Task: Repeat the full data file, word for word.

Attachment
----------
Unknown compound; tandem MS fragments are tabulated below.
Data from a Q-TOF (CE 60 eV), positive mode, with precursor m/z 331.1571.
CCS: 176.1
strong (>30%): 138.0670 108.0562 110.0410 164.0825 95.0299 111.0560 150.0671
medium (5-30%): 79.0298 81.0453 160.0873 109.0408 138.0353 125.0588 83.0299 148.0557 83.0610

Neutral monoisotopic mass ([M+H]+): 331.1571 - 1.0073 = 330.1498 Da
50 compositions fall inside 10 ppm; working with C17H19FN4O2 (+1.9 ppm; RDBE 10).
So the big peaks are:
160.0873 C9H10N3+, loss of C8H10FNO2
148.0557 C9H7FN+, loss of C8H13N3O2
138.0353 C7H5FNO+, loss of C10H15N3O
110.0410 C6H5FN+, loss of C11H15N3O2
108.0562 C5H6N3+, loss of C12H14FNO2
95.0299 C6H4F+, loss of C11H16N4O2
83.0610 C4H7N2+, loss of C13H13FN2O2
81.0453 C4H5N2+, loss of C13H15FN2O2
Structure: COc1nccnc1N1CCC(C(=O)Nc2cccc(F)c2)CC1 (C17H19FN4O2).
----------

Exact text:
Unknown compound; tandem MS fragments are tabulated below.
Data from a Q-TOF (CE 60 eV), positive mode, with precursor m/z 331.1571.
CCS: 176.1
strong (>30%): 138.0670 108.0562 110.0410 164.0825 95.0299 111.0560 150.0671
medium (5-30%): 79.0298 81.0453 160.0873 109.0408 138.0353 125.0588 83.0299 148.0557 83.0610

Neutral monoisotopic mass ([M+H]+): 331.1571 - 1.0073 = 330.1498 Da
50 compositions fall inside 10 ppm; working with C17H19FN4O2 (+1.9 ppm; RDBE 10).
So the big peaks are:
160.0873 C9H10N3+, loss of C8H10FNO2
148.0557 C9H7FN+, loss of C8H13N3O2
138.0353 C7H5FNO+, loss of C10H15N3O
110.0410 C6H5FN+, loss of C11H15N3O2
108.0562 C5H6N3+, loss of C12H14FNO2
95.0299 C6H4F+, loss of C11H16N4O2
83.0610 C4H7N2+, loss of C13H13FN2O2
81.0453 C4H5N2+, loss of C13H15FN2O2
Structure: COc1nccnc1N1CCC(C(=O)Nc2cccc(F)c2)CC1 (C17H19FN4O2).